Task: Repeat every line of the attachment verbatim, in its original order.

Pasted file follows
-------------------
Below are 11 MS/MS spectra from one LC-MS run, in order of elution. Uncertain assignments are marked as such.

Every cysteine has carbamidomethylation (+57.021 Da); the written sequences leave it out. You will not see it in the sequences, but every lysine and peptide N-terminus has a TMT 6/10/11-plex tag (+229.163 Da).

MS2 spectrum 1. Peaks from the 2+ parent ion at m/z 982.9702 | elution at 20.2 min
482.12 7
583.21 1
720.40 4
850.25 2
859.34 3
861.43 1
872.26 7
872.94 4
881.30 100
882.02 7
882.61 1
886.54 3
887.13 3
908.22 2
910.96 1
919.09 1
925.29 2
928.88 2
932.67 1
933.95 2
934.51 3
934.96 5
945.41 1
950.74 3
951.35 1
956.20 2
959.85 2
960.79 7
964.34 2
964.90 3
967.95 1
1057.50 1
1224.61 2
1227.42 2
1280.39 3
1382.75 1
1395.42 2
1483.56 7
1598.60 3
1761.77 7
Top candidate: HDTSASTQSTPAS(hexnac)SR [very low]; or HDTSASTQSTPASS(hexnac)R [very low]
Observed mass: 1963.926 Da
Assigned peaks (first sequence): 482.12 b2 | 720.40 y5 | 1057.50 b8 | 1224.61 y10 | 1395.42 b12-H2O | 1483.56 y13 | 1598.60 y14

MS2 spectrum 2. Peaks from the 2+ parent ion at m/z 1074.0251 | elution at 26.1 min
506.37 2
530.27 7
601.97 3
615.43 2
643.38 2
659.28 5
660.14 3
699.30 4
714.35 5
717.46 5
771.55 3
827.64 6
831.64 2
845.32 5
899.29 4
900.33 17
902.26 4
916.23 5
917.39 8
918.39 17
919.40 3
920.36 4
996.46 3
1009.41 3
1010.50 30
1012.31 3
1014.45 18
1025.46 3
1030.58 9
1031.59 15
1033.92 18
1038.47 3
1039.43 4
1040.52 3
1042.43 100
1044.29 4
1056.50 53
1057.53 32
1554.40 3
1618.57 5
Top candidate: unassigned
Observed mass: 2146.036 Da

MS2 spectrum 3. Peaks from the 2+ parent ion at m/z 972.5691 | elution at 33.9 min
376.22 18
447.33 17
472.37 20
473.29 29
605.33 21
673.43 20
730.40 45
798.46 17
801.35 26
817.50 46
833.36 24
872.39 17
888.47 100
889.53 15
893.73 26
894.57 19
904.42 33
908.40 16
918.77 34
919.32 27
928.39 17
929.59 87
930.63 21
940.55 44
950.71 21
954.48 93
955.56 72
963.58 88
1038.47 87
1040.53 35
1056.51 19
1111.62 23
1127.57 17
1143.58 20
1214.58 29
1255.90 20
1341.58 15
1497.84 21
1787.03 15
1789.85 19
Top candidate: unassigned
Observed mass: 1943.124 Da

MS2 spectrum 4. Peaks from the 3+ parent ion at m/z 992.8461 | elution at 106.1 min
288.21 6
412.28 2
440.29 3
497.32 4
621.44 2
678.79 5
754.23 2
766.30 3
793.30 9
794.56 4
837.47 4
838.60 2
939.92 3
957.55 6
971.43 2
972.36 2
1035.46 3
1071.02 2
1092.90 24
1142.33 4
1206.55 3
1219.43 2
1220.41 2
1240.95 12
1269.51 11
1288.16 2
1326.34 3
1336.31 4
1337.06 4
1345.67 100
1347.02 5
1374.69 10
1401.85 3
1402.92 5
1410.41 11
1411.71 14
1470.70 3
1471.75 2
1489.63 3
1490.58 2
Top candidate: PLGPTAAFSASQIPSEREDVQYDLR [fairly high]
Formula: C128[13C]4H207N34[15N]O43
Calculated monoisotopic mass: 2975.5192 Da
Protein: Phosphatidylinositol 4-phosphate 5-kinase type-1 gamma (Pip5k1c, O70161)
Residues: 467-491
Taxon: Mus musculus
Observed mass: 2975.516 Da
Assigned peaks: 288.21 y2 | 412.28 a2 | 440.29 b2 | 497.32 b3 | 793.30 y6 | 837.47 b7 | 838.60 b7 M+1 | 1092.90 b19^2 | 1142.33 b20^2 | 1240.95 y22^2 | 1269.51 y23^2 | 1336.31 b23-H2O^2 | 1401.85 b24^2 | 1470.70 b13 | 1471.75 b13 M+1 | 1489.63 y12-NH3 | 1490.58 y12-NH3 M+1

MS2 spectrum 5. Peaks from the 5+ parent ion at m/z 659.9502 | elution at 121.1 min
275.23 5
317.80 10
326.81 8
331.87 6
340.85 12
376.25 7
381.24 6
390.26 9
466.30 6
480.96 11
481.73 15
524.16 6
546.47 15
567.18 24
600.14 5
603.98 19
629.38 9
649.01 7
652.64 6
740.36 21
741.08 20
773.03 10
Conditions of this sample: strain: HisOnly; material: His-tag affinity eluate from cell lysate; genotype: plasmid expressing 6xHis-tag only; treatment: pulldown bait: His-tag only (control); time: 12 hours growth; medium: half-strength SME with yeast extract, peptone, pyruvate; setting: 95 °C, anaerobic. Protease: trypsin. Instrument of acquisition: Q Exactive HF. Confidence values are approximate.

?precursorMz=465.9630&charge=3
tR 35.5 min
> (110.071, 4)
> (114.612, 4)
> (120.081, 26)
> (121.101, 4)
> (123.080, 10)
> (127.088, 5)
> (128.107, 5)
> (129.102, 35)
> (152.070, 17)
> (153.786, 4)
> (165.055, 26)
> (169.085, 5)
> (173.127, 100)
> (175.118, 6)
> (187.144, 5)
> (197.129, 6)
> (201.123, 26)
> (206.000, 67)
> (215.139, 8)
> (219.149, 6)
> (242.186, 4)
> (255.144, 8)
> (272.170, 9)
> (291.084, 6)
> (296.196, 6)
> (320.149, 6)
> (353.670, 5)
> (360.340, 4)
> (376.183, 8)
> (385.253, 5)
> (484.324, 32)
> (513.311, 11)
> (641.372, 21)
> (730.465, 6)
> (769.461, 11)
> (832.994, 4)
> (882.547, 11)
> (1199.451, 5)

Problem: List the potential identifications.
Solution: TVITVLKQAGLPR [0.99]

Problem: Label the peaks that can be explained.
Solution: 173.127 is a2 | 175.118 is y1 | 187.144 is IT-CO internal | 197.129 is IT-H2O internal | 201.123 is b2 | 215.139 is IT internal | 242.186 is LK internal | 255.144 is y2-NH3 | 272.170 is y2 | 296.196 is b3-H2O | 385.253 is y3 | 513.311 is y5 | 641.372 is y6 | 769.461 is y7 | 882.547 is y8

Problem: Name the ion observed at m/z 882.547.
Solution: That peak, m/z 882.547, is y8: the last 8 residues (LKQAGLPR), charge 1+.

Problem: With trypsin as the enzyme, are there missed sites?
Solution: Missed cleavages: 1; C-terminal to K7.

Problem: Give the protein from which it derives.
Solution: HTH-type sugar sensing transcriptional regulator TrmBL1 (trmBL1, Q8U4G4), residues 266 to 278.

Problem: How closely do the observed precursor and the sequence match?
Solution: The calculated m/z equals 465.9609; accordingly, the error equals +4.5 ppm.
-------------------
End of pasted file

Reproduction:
Below are 11 MS/MS spectra from one LC-MS run, in order of elution. Uncertain assignments are marked as such.

Every cysteine has carbamidomethylation (+57.021 Da); the written sequences leave it out. You will not see it in the sequences, but every lysine and peptide N-terminus has a TMT 6/10/11-plex tag (+229.163 Da).

MS2 spectrum 1. Peaks from the 2+ parent ion at m/z 982.9702 | elution at 20.2 min
482.12 7
583.21 1
720.40 4
850.25 2
859.34 3
861.43 1
872.26 7
872.94 4
881.30 100
882.02 7
882.61 1
886.54 3
887.13 3
908.22 2
910.96 1
919.09 1
925.29 2
928.88 2
932.67 1
933.95 2
934.51 3
934.96 5
945.41 1
950.74 3
951.35 1
956.20 2
959.85 2
960.79 7
964.34 2
964.90 3
967.95 1
1057.50 1
1224.61 2
1227.42 2
1280.39 3
1382.75 1
1395.42 2
1483.56 7
1598.60 3
1761.77 7
Top candidate: HDTSASTQSTPAS(hexnac)SR [very low]; or HDTSASTQSTPASS(hexnac)R [very low]
Observed mass: 1963.926 Da
Assigned peaks (first sequence): 482.12 b2 | 720.40 y5 | 1057.50 b8 | 1224.61 y10 | 1395.42 b12-H2O | 1483.56 y13 | 1598.60 y14

MS2 spectrum 2. Peaks from the 2+ parent ion at m/z 1074.0251 | elution at 26.1 min
506.37 2
530.27 7
601.97 3
615.43 2
643.38 2
659.28 5
660.14 3
699.30 4
714.35 5
717.46 5
771.55 3
827.64 6
831.64 2
845.32 5
899.29 4
900.33 17
902.26 4
916.23 5
917.39 8
918.39 17
919.40 3
920.36 4
996.46 3
1009.41 3
1010.50 30
1012.31 3
1014.45 18
1025.46 3
1030.58 9
1031.59 15
1033.92 18
1038.47 3
1039.43 4
1040.52 3
1042.43 100
1044.29 4
1056.50 53
1057.53 32
1554.40 3
1618.57 5
Top candidate: unassigned
Observed mass: 2146.036 Da

MS2 spectrum 3. Peaks from the 2+ parent ion at m/z 972.5691 | elution at 33.9 min
376.22 18
447.33 17
472.37 20
473.29 29
605.33 21
673.43 20
730.40 45
798.46 17
801.35 26
817.50 46
833.36 24
872.39 17
888.47 100
889.53 15
893.73 26
894.57 19
904.42 33
908.40 16
918.77 34
919.32 27
928.39 17
929.59 87
930.63 21
940.55 44
950.71 21
954.48 93
955.56 72
963.58 88
1038.47 87
1040.53 35
1056.51 19
1111.62 23
1127.57 17
1143.58 20
1214.58 29
1255.90 20
1341.58 15
1497.84 21
1787.03 15
1789.85 19
Top candidate: unassigned
Observed mass: 1943.124 Da

MS2 spectrum 4. Peaks from the 3+ parent ion at m/z 992.8461 | elution at 106.1 min
288.21 6
412.28 2
440.29 3
497.32 4
621.44 2
678.79 5
754.23 2
766.30 3
793.30 9
794.56 4
837.47 4
838.60 2
939.92 3
957.55 6
971.43 2
972.36 2
1035.46 3
1071.02 2
1092.90 24
1142.33 4
1206.55 3
1219.43 2
1220.41 2
1240.95 12
1269.51 11
1288.16 2
1326.34 3
1336.31 4
1337.06 4
1345.67 100
1347.02 5
1374.69 10
1401.85 3
1402.92 5
1410.41 11
1411.71 14
1470.70 3
1471.75 2
1489.63 3
1490.58 2
Top candidate: PLGPTAAFSASQIPSEREDVQYDLR [fairly high]
Formula: C128[13C]4H207N34[15N]O43
Calculated monoisotopic mass: 2975.5192 Da
Protein: Phosphatidylinositol 4-phosphate 5-kinase type-1 gamma (Pip5k1c, O70161)
Residues: 467-491
Taxon: Mus musculus
Observed mass: 2975.516 Da
Assigned peaks: 288.21 y2 | 412.28 a2 | 440.29 b2 | 497.32 b3 | 793.30 y6 | 837.47 b7 | 838.60 b7 M+1 | 1092.90 b19^2 | 1142.33 b20^2 | 1240.95 y22^2 | 1269.51 y23^2 | 1336.31 b23-H2O^2 | 1401.85 b24^2 | 1470.70 b13 | 1471.75 b13 M+1 | 1489.63 y12-NH3 | 1490.58 y12-NH3 M+1

MS2 spectrum 5. Peaks from the 5+ parent ion at m/z 659.9502 | elution at 121.1 min
275.23 5
317.80 10
326.81 8
331.87 6
340.85 12
376.25 7
381.24 6
390.26 9
466.30 6
480.96 11
481.73 15
524.16 6
546.47 15
567.18 24
600.14 5
603.98 19
629.38 9
649.01 7
652.64 6
740.36 21
741.08 20
773.03 10
Conditions of this sample: strain: HisOnly; material: His-tag affinity eluate from cell lysate; genotype: plasmid expressing 6xHis-tag only; treatment: pulldown bait: His-tag only (control); time: 12 hours growth; medium: half-strength SME with yeast extract, peptone, pyruvate; setting: 95 °C, anaerobic. Protease: trypsin. Instrument of acquisition: Q Exactive HF. Confidence values are approximate.

?precursorMz=465.9630&charge=3
tR 35.5 min
> (110.071, 4)
> (114.612, 4)
> (120.081, 26)
> (121.101, 4)
> (123.080, 10)
> (127.088, 5)
> (128.107, 5)
> (129.102, 35)
> (152.070, 17)
> (153.786, 4)
> (165.055, 26)
> (169.085, 5)
> (173.127, 100)
> (175.118, 6)
> (187.144, 5)
> (197.129, 6)
> (201.123, 26)
> (206.000, 67)
> (215.139, 8)
> (219.149, 6)
> (242.186, 4)
> (255.144, 8)
> (272.170, 9)
> (291.084, 6)
> (296.196, 6)
> (320.149, 6)
> (353.670, 5)
> (360.340, 4)
> (376.183, 8)
> (385.253, 5)
> (484.324, 32)
> (513.311, 11)
> (641.372, 21)
> (730.465, 6)
> (769.461, 11)
> (832.994, 4)
> (882.547, 11)
> (1199.451, 5)

Problem: List the potential identifications.
Solution: TVITVLKQAGLPR [0.99]

Problem: Label the peaks that can be explained.
Solution: 173.127 is a2 | 175.118 is y1 | 187.144 is IT-CO internal | 197.129 is IT-H2O internal | 201.123 is b2 | 215.139 is IT internal | 242.186 is LK internal | 255.144 is y2-NH3 | 272.170 is y2 | 296.196 is b3-H2O | 385.253 is y3 | 513.311 is y5 | 641.372 is y6 | 769.461 is y7 | 882.547 is y8

Problem: Name the ion observed at m/z 882.547.
Solution: That peak, m/z 882.547, is y8: the last 8 residues (LKQAGLPR), charge 1+.

Problem: With trypsin as the enzyme, are there missed sites?
Solution: Missed cleavages: 1; C-terminal to K7.

Problem: Give the protein from which it derives.
Solution: HTH-type sugar sensing transcriptional regulator TrmBL1 (trmBL1, Q8U4G4), residues 266 to 278.

Problem: How closely do the observed precursor and the sequence match?
Solution: The calculated m/z equals 465.9609; accordingly, the error equals +4.5 ppm.